Goodbye Ramen Burger, Hello Okonomiyaki Sliders

Food Features
Goodbye Ramen Burger, Hello Okonomiyaki Sliders

Much of the food that defines American cuisine is not solely American. Quite a few of the chefs and restaurants in the country don’t specialize in American fare. Yet every so often, a food craze sweeps through the country’s collective consciousness that reminds everyone what makes American food truly American: fusion.

Londoner David Senn and New Yorker Diana Tam know a little something about fusion. The two met in Tokyo and now run a food stall in Manhattan’s Essex Market called Osaka Grub. Their signature dish is the okonomiyaki slider, a hybrid between Japan’s savory pancake-esque comfort food, okonomiyaki, and the classic American cheeseburger.

You probably have memories of mid-2013, when the ramen burger was introduced to the world at a food stand at the Smorgasburg flea market in Brooklyn. Ramen blogger turned fusion food innovator Keizo Shimamoto had tapped into a trend at just the right time, and the foodies of the internet exploded into a chorus of new ramen obsessives. Osaka Grub, in other words, is just following an established trend of introducing America to traditional foods from other countries through arguably the most American food there is.

“The ramen burger kind of started that whole craze,” Tam said, referring to the popularity of Japanese fusion foods. “We weren’t thinking of the ramen burger when we started to do our burger though, it just kind of came about. We were having burgers and also making okonomiyaki and we were just like, ‘hey, wouldn’t this be interesting.’”

To understand the Okonomiyaki Slider, you first have to understand okonomiyaki.


“Okonomi” roughly translates to “what you like,” and “yaki” means cooked (think teriyaki). The translation says everything you need to know about it. Other than a savory base cake mix, okonomiyaki is made however a person wants it made, and no two place has the same recipe. It’s just like American comfort food in that way. Fried chicken is never the same — copy machine quality fast food joints excluded — despite all fried chicken being pieces of the same species of bird plunged into nearly identical boiling vats of oil.

Okonomiyaki, like meatballs, starts with a base and change serving to serving because pretty much anything could be tossed inside. Okonomiyaki became standard fare in Japan starting around World War II. Wheat and flour were some of the only readily available ingredients. Whatever was laying around could be thrown into the mix and still result in a reliable food. Two styles started to differentiate themselves: One in Osaka, a city on the southwest part of Japan, that put the ingredients inside the batter. The other style was in Hiroshima, where the ingredients were put on top.

After the war, okonomiyaki continued to be an important part of the culture. In Hiroshima, the atomic bomb had leveled nearly every building that was once standing. Stalls with portable griddles popped up and served okonomiyaki on the streets. Like Spam in Hawaii, what started out as convenience and necessity has transformed into a staple. To this day, Hiroshima has the most okonomiyaki restaurants per capita in all of Japan.

None of them, as far as Tam knows, has turned okonomiyaki into burger buns, which in the big picture is somewhat surprising. Americans have been using the burger format to Americanize food essentially since the burger was Americanized from the Hamburg steak. McDonald’s, the king exporter of American culture, uses a tried and true format of burgers infused with local food across the globe. There is the McAloo Tikki Burger with fired potatoes and peas in India, the McNürnburger with bratwurst and mustard in Germany and the Ebi Filo-O Shrimp burger with fried shrimp and shrimp tempura sauce.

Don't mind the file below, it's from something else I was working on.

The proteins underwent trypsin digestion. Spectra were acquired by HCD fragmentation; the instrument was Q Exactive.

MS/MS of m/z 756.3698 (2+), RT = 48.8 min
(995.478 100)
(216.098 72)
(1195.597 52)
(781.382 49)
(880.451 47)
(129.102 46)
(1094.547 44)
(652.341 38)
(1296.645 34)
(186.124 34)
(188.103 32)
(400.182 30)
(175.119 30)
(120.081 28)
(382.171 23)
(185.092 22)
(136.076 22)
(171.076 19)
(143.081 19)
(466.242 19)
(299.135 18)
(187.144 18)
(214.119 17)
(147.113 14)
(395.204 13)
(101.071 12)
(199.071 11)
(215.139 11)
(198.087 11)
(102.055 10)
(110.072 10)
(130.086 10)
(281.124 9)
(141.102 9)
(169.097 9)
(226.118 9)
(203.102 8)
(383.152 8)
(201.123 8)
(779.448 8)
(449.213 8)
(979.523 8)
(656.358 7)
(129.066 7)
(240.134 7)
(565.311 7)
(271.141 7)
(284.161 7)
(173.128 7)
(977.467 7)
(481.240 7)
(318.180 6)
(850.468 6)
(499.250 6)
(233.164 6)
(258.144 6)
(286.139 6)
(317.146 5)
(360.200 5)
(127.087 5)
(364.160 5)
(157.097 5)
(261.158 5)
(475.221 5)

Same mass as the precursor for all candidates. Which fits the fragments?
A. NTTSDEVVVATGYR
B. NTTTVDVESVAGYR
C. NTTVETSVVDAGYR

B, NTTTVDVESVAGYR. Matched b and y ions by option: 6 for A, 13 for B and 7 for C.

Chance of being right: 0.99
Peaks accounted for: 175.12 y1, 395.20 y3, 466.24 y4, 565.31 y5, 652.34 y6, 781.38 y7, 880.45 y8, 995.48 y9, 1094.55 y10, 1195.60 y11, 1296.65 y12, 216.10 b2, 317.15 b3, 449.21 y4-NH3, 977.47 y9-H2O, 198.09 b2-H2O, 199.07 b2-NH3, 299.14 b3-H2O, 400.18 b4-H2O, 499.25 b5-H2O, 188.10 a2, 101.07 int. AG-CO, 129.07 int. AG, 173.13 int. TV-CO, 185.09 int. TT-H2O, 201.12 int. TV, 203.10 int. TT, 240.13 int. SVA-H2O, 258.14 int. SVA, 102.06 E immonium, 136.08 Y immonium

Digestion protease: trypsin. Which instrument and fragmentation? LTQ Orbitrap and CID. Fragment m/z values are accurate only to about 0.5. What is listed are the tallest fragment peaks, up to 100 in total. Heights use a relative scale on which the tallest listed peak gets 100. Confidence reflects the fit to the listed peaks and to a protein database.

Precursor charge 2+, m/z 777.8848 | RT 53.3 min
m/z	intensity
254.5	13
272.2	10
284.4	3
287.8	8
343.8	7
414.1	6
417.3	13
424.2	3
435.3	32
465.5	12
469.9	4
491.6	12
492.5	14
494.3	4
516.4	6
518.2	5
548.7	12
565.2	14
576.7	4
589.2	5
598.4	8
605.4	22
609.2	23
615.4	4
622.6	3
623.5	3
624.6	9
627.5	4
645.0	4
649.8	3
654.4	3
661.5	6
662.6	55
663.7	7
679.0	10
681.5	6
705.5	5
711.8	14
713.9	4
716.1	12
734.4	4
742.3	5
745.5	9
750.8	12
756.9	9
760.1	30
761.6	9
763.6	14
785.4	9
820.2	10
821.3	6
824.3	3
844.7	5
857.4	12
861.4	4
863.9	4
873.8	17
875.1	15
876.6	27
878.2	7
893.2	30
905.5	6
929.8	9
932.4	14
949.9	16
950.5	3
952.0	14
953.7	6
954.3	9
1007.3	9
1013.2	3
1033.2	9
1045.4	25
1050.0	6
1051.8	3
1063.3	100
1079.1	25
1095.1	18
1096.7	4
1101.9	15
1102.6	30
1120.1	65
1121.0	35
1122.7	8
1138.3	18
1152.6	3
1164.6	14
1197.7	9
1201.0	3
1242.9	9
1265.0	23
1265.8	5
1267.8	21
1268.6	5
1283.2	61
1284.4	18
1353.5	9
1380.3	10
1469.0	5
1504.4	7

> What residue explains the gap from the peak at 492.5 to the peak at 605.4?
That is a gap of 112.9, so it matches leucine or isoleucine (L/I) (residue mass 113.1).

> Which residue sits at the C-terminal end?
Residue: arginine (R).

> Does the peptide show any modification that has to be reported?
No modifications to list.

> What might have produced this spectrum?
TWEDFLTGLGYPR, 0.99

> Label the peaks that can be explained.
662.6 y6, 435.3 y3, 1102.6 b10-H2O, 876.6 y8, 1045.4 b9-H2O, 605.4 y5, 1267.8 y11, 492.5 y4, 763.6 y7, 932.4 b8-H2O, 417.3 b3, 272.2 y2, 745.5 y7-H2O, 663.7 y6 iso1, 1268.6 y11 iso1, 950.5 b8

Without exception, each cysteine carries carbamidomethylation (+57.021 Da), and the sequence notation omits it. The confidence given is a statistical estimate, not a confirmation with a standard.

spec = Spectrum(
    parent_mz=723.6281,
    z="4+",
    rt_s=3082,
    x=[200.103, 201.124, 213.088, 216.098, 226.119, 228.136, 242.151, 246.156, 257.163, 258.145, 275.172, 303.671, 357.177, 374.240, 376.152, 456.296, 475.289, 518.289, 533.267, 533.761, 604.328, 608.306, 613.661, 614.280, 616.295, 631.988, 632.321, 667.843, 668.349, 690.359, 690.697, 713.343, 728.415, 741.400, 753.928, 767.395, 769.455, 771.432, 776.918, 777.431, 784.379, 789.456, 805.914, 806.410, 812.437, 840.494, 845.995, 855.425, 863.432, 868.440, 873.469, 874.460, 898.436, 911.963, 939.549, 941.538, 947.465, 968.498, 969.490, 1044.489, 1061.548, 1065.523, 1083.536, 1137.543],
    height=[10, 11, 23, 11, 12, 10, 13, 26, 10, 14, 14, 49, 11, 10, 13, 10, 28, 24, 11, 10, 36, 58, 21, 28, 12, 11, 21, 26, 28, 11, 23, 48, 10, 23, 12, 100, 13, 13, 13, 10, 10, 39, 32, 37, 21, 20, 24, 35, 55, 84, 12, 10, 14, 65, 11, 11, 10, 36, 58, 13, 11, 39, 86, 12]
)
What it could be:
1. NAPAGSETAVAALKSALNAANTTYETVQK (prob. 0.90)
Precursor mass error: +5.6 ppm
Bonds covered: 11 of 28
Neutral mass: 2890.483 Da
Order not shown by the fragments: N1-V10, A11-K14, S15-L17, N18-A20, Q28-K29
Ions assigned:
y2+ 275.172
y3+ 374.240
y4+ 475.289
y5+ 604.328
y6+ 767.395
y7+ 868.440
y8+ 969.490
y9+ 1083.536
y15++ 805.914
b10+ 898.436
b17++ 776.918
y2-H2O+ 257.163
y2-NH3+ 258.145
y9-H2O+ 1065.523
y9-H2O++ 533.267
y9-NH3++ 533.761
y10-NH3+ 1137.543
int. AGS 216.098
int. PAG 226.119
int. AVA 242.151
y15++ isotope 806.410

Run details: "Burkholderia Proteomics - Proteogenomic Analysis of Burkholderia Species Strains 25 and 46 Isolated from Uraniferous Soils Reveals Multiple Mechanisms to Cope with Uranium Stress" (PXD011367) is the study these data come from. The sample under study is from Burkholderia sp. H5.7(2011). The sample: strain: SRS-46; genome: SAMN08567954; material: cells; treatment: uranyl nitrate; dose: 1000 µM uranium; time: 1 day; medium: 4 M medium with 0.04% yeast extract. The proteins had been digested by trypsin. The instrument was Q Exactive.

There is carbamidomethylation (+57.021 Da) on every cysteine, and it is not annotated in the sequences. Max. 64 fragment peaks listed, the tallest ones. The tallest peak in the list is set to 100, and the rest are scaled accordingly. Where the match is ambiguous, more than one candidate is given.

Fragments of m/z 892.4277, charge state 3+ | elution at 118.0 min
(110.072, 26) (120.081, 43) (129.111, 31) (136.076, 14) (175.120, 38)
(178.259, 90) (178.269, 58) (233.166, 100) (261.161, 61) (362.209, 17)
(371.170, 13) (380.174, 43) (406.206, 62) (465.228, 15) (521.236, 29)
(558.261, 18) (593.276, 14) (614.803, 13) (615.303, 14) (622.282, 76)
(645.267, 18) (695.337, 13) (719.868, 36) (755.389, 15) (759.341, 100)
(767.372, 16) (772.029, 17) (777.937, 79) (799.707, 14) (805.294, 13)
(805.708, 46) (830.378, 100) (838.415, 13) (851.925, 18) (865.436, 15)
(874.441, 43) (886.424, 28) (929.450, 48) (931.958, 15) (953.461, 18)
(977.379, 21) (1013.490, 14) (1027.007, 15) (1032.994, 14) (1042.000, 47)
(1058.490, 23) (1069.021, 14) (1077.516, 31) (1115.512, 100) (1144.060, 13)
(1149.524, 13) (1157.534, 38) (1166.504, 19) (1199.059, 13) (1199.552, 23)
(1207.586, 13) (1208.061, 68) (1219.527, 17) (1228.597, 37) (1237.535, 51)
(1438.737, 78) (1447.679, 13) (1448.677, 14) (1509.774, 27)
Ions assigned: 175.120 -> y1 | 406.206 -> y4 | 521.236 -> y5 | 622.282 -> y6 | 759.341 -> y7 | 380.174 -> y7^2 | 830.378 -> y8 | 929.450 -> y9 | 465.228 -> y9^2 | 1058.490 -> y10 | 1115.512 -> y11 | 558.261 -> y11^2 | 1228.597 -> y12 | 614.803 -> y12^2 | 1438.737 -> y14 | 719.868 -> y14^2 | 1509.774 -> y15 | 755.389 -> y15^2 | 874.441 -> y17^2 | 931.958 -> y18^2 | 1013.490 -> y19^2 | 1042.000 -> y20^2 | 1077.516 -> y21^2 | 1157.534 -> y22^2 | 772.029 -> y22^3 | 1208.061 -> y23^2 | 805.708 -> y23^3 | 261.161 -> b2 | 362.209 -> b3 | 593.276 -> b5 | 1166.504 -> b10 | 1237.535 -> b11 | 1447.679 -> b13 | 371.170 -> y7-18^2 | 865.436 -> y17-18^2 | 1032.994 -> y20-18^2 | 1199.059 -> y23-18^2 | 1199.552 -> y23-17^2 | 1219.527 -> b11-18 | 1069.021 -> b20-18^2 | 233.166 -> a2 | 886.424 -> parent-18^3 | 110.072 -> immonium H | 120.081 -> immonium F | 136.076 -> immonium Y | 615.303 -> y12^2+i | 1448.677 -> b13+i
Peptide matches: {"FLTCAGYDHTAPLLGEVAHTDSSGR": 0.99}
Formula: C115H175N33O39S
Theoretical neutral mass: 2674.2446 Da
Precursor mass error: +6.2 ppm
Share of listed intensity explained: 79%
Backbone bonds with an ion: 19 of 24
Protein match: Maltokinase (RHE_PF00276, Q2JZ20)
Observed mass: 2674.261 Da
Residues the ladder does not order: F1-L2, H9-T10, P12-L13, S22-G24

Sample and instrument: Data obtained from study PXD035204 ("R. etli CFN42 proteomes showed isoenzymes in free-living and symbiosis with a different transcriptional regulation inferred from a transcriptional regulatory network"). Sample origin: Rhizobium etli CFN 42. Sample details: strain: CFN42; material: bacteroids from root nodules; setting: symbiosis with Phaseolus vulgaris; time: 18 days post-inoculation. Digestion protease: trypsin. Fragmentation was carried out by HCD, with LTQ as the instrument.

Americans even like to Americanize their own food with burgers. Take the ungodly Krispy Kreme burger, or the pizza burger (which uses American-style pizza, not Italian).

Osaka Grub’s burger draws from the Osaka style of okonomiyaki (hence the name). It starts from scratch for everything. For the sliders, the okonomiyaki consists of the batter, fish stock made from seaweed and bonito fish flakes and a Japanese potato called nagaimo. Cabbage, egg and crispy tempura bits are thrown in before it is cooked. A beef patty is slid in between the okonomiyaki buns, topped with yellow American cheese, then ginger and Japanese mayonnaise. A smaller slider size was chosen, Tam said, to give it structure and keep it from falling apart. All in all, it’s around six bites of Japanese-American comfort food.

Osaka Grub is Tam and Senn’s first venture into the food business. Both split their time between their restaurant and their finance jobs, while Mandel Elmore manages the business. It’s a tall task to open any restaurant, not just one focused on serving Asian fusion in an atmosphere where one summer people can’t get enough ramen burgers, the next summer everyone who was in line for a ramen burger is now waiting for a sushi burrito.

Being a social media sensation can help, but it’s no guarantee. The only way to success is to keep innovating.

“We still have a lot of ideas,” Tam said at one of the metal coffee tables near her Essex Market stall. “We want to do tacoyaki, and if we get some more space we want to do fish balls, but I don’t want to give too much away.”

Who knows. Maybe 100 years from now McDonald’s will be serving up an okonomiyaki burger around the globe with nearly unrecognizable okonomiyaki buns and test-tube beef. Maybe Osaka Grub will get a footnote in food history as more than just a fusion trend food. Maybe okonomiyaki will become a go-to choice for a culture that wants it their way.

Just try not to overthink it.

“I want to introduce New Yorkers to okonomiyaki sliders,” Tam said. “It’s actually really good.”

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